We are meeting the IEQp1: Minimum Indoor Air Quality Performance with Option 2, CEN standards EN 15251:2007 and EN 13779:2007. The CEN standards provide minimum outdoor air requirements for most spaces but refer to local codes for certain specialty spaces such as parking garages. To meet the intent of the prerequisite, we propose using our local code requirements for garages, which is Teil 5 Garagen (“Section 5 – Parking Garages”) of the Verordnung über Bau und Betrieb von Sonderbauten - Nordrhein-Westfalen (“Local Law of North Rhine-Westphalia for the Construction and Operation of Specialty Buildings”), dated 17 November 2009 (SBauVO). To meet this local code, our design will use demand control ventilation with carbon monoxide (CO) detectors to limit the CO concentration. Is this approach acceptable?

Ruling:

**Update 10/01/2014: Ruling has been revised
Yes, garage demand control ventilation is an acceptable ventilation approach for parking garages. This approach is acceptable for projects pursuing Option 2 (EN 15251 and EN 13779) of EQ Prerequisite Minimum Indoor Air Quality Performance as well as the hazardous exhaust requirements in EQ Credit Indoor Chemical and Pollutant Source Control. The demand control ventilation strategy must meet the following requirements:

  • • Consider the number of cars expected to be operating in the garage at any given time and the length of time a car remains in operation in the parking garage.
  • • Consider the emission rates associated with the car exhaust for the average car.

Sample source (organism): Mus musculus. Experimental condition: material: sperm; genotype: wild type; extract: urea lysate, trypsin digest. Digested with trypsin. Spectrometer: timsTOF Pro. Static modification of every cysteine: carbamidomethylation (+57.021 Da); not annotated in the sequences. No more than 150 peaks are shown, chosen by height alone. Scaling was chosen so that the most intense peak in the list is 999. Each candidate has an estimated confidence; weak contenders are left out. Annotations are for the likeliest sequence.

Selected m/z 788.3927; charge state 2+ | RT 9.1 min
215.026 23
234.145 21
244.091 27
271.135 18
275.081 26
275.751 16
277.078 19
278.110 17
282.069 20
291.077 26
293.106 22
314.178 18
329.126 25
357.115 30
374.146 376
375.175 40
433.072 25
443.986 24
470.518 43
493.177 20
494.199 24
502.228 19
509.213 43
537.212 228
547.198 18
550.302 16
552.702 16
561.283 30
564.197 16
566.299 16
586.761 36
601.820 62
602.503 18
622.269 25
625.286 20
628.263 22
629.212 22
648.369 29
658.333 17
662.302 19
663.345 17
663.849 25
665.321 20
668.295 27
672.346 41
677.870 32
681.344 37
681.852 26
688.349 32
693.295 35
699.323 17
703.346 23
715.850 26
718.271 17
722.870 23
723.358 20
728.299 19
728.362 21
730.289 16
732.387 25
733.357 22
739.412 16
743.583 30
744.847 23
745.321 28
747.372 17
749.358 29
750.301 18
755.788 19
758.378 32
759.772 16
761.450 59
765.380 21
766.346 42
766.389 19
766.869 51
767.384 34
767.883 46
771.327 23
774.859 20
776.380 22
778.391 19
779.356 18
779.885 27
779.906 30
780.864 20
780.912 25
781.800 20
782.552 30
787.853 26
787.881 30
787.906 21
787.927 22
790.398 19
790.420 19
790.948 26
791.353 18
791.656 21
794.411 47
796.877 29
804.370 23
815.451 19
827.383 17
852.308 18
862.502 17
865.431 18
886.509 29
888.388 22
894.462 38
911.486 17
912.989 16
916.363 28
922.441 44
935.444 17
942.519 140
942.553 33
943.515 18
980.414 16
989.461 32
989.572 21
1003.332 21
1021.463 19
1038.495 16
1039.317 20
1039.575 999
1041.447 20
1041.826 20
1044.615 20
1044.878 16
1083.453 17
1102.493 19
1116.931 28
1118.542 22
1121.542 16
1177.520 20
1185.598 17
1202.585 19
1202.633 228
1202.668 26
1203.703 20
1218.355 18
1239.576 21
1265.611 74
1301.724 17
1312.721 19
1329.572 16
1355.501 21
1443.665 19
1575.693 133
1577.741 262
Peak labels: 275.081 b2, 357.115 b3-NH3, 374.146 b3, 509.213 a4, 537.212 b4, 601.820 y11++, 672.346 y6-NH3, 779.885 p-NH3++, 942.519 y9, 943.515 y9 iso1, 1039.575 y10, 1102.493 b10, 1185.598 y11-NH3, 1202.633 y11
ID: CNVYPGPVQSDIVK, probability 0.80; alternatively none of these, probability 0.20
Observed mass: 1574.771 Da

• • Detect the primary contaminant(s) of concern in the parking garage (for example: carbon monoxide, particulates, VOCs, NO2, etc.).
  • • Modulate airflow such that contaminant levels are maintained below a specified contaminant concentration limit and corresponding exposure period. All concentration limits must be based on local code or some other cognizant authority. If the contaminant is carbon monoxide, a concentration limit of 35 ppm time-weighted average (8 hours) and levels not to exceed 50 ppm at any time is recommended.
Campus Applicable
No
Internationally Applicable:
Yes
5/30/2007
LEED Interpretation
Inquiry:

Background: Our project is a high rise building with street level entrances and below grade level building entrances from an inter-modal transportation hall, public transportation systems, and directly from other buildings. This inter-modal transportation hall includes an indoor shopping / amenity arcade, which connects a wide range of retail shops and public transportation (PATH, MTA). This inter-modal transportation network (which is not included in the scope of Tower One) will be a fully enclosed space with conditioned and filtered air, that will also be clean and maintained. The distance traveled from the closest outdoor entry point through the inter-modal transportation hall to the building concourse level entrance is over 500 feet Project Design Approach for Applying EQc5: The entire project design does meet and exceed the air filtration, partitioning, and exhaust requirements of EQc5. The street level entryways designs do have permanent walk off systems that meet the requirements in EQc5. Conclusion and CIR: The concourse entrances will be regular entry points to the building. The concourse entrances are accessed via a conditioned, filtered, clean indoor space and as such it is a significantly cleaner adjacent environment than the street. We are requesting confirmation of our interpretation that the concourse entrances are not "entryways that are directly connected to the out doors" as stated in the EQc5 requirement for the application of walk off systems.